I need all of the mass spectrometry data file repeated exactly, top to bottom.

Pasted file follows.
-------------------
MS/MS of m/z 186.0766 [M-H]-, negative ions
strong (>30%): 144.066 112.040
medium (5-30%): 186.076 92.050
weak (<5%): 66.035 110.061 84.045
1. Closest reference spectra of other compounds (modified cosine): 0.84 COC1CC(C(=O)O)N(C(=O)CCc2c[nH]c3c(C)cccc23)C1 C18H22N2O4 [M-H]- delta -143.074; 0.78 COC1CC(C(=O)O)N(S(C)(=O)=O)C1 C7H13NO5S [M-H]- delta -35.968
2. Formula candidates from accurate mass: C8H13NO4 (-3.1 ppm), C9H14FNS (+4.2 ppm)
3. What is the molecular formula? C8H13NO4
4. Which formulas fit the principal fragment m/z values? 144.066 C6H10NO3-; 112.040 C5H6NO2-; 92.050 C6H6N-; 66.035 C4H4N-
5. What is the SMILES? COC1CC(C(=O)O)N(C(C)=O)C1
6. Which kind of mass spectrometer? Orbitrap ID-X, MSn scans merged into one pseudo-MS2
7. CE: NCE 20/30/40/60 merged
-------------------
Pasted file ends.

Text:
MS/MS of m/z 186.0766 [M-H]-, negative ions
strong (>30%): 144.066 112.040
medium (5-30%): 186.076 92.050
weak (<5%): 66.035 110.061 84.045
1. Closest reference spectra of other compounds (modified cosine): 0.84 COC1CC(C(=O)O)N(C(=O)CCc2c[nH]c3c(C)cccc23)C1 C18H22N2O4 [M-H]- delta -143.074; 0.78 COC1CC(C(=O)O)N(S(C)(=O)=O)C1 C7H13NO5S [M-H]- delta -35.968
2. Formula candidates from accurate mass: C8H13NO4 (-3.1 ppm), C9H14FNS (+4.2 ppm)
3. What is the molecular formula? C8H13NO4
4. Which formulas fit the principal fragment m/z values? 144.066 C6H10NO3-; 112.040 C5H6NO2-; 92.050 C6H6N-; 66.035 C4H4N-
5. What is the SMILES? COC1CC(C(=O)O)N(C(C)=O)C1
6. Which kind of mass spectrometer? Orbitrap ID-X, MSn scans merged into one pseudo-MS2
7. CE: NCE 20/30/40/60 merged